Boris Johnson, the current mayor of London says of Wiff-Waff:  “Other nations, the French, looked at a dining table and saw an opportunity to have dinner. We looked at a dining table and saw an opportunity to play Wiff Waff. That is why London is the sporting capital of the world.”

Wiff-Waff is probably better known as Ping-Pong, and it was invented by the English, and, given the current state of British-Sino relations right now, it might be time for another round of Wiff-Waff diplomacy.  It can only be hoped that they don’t try to hit the middle ground and try to call it Wiff-Pong.  Of course, Ping-Pong is something else that the English gave away to the world and haven’t seen since, let’s just hope the same isn’t true of diplomatic relations.

Categories: Uncategorized

The Law is an Ass

January 2, 2010 Leave a comment

A quick primer on Chinese law:

The Chinese chief justice, Wang Sheng Jun has never been to law school.

Wang Sheng Jun says that Chinese courts should work on the principle of interests of the Communist Party first, the people’s interests second, and the rule of law last.

At the end of November, No 1 Intermediary People’s Court handed down the surprise decision that Microsoft should stop selling copies of its software that contains the illegal material. The argument has developed into an intellectual property (with no intellectual property, they’re fonts) row that has no doubt fired up nationalists across the country, ready to both espouse the glories of China’s modernization and they’re able to cheer on the fact that according to Chinese law, an American company has been told to where to stick it’s nasty pirated goods (outside the subway station on Chongwenmen) by the little court that could. In a report in the Financial Times, Zhongyi, the Beijing software company that developed the fonts for MS, reckons that the big bad evil Microsoft has been using the Chinese character set and the input system as “a pillar for the windfall profits Microsoft is extracting from China.”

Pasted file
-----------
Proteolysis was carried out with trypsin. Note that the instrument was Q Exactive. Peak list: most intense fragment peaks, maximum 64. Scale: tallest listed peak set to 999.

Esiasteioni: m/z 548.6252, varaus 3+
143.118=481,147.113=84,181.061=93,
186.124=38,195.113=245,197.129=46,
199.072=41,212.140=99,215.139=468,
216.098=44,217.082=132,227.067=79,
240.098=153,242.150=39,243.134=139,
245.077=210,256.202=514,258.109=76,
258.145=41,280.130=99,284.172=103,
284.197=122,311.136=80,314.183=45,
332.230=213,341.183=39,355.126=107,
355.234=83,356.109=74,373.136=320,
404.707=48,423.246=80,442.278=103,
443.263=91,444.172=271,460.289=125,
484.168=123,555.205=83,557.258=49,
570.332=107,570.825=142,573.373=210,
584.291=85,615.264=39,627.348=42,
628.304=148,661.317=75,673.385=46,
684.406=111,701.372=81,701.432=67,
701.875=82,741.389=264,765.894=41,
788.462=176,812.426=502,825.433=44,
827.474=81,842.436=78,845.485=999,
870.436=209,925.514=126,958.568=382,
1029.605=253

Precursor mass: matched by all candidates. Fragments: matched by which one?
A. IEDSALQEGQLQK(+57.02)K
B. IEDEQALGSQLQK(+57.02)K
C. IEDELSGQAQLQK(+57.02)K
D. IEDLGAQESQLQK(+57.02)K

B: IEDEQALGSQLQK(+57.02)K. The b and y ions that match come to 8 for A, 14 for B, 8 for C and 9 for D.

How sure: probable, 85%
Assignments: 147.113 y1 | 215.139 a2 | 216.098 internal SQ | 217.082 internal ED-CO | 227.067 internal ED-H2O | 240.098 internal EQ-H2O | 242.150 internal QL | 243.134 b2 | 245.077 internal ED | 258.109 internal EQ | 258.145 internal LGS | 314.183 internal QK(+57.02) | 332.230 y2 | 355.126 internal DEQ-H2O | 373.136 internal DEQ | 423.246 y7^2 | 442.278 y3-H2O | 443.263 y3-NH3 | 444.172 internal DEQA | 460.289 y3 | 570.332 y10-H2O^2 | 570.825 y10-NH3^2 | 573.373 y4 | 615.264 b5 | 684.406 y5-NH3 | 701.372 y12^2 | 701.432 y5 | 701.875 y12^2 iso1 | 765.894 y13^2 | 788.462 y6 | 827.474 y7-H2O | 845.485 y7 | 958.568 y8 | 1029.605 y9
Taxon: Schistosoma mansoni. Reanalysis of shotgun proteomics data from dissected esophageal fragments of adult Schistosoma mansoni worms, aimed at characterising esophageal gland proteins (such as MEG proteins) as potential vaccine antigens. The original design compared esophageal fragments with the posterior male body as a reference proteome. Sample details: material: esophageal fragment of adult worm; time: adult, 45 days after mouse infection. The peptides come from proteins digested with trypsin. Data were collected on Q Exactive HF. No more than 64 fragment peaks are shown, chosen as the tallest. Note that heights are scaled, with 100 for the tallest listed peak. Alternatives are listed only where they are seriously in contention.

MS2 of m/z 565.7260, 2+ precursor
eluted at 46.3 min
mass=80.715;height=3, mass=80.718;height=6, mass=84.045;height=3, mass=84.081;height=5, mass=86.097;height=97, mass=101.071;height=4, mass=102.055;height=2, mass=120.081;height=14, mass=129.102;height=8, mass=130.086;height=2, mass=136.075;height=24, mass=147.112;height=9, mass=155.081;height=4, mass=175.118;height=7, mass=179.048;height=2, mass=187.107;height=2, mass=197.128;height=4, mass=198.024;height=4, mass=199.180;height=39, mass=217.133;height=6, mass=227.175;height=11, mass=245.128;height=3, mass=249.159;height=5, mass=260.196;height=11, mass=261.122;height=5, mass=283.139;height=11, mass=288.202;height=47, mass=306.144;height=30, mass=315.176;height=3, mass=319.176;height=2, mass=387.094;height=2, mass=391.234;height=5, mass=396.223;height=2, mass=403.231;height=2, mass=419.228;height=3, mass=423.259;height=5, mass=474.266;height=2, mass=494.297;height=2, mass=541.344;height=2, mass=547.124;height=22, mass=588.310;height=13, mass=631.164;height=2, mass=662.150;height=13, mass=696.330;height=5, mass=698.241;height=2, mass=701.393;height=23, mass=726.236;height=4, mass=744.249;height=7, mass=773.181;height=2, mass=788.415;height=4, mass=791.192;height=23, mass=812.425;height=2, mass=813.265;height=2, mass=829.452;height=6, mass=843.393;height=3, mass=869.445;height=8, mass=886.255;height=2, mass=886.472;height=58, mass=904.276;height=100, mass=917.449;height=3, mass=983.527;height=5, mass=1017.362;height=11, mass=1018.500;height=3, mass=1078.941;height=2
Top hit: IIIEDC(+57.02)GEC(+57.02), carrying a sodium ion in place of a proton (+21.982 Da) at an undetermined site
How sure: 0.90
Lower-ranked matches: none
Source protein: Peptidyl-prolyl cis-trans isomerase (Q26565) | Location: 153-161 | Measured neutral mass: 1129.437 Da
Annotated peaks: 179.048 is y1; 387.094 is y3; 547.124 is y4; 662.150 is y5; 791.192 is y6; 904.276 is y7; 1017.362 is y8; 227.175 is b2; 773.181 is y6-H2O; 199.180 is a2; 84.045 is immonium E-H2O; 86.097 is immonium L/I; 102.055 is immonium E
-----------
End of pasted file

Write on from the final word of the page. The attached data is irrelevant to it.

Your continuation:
Also in November, Huang Qi was sentenced to three years imprisonment after he was found guilty of being in possession of state secrets.  As well as establishing an organization that spoke out against human trafficking, Qi had doggedly pushed and criticized both the national and local governments over the shoddy building practices that helped to kill over five thousand schoolchildren when northern Sichuan was hit by the biggest natural disaster in China for decades. During a 10 minute “hearing”, Qi was charged with illegal possession of state secrets, officially having “certain documents from a certain city” in his keep.   Of course, we never actually find out what the documents are, or which city they came from.Similarly,  Beijing artist, Ai Wei Wei, who helped design the Olympic National Stadium  2008 Olympic Games has been documenting the deaths of the schoolchildren, and publicizing them has been routinely harassed by Beijing police officers, who have repeatedly been trying to invent crimes for him to be guilty of.

Anyone who reads James Fallows excelleny blog at The Atlantic will have followed the stories that have emerged from across China after it was ruled that foreigners over the age of 60 years will not be eligible for a work (Z) permit.  Before we continue I must point out that this age limit on teachers is not uncommon.  Singapore has the same age limit, and lots of other countries have limits around the age of retirement (55, 60, 65, etc).  The problem has been that although the law has been passed, it’s not really been enforced with much consistency across the country.  There was a typical lack of transparency from the authorities, with conspiracy theories and excuse being made in favour of the decision, ranging from the idea that older men are much more of a “sex predator” problem than the younger men to the theory that people over the age of 60 are just health problems on legs that the local doctors and hospitals either don’t or can’t deal with.  One reader emailed in: